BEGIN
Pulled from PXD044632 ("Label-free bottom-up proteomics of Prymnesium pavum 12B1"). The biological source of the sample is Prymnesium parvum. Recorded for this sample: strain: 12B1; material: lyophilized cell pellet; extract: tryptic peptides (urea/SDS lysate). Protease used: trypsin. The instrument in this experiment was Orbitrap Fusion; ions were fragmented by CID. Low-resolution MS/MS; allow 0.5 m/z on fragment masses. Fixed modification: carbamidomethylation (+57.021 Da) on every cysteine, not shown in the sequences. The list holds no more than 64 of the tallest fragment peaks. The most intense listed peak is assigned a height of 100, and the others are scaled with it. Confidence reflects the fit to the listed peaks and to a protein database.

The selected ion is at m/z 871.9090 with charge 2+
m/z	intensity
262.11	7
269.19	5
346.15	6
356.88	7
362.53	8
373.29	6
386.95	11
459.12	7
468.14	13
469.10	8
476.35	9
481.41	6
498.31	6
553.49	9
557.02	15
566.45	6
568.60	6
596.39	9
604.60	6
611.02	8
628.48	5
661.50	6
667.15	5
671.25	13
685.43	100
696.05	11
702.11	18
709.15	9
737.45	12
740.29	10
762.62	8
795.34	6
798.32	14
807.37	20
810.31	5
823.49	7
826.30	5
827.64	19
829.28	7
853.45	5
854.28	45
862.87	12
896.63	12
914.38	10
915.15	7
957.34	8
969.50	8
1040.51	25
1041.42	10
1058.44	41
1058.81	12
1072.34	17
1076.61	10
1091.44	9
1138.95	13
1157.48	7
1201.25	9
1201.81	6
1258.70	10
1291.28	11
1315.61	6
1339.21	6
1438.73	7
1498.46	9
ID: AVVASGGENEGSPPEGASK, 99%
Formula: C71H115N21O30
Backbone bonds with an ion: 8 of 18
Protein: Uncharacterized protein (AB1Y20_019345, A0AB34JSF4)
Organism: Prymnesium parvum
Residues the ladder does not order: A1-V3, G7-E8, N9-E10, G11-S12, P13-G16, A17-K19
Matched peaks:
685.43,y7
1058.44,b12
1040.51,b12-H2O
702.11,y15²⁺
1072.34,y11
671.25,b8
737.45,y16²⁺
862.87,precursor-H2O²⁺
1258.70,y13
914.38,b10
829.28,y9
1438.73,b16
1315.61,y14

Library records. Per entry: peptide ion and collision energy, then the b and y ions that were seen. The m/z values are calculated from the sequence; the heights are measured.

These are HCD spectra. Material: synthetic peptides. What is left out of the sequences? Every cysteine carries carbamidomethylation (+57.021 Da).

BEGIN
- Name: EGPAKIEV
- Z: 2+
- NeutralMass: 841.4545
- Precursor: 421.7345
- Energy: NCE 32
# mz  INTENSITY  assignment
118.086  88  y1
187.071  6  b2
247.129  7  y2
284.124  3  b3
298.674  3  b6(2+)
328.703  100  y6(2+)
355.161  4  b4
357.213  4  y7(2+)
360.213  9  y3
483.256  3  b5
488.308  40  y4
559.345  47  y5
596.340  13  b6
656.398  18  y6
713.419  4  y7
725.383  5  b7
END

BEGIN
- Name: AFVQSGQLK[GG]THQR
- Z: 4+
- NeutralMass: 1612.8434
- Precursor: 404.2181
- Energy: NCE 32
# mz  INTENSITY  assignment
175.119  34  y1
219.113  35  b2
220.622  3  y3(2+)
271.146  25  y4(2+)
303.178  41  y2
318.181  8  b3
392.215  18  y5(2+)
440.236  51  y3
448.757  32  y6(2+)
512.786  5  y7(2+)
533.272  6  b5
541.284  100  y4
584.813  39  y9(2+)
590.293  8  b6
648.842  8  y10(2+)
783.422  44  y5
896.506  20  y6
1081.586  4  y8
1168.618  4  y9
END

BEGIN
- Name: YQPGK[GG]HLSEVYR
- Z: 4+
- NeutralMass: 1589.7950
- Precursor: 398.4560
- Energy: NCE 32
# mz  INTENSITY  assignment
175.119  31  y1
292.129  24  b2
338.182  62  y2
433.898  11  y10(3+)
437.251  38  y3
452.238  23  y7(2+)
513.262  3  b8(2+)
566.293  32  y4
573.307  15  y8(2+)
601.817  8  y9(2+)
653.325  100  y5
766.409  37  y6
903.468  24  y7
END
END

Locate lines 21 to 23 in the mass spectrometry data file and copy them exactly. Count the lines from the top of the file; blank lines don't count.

596.39	9
604.60	6
611.02	8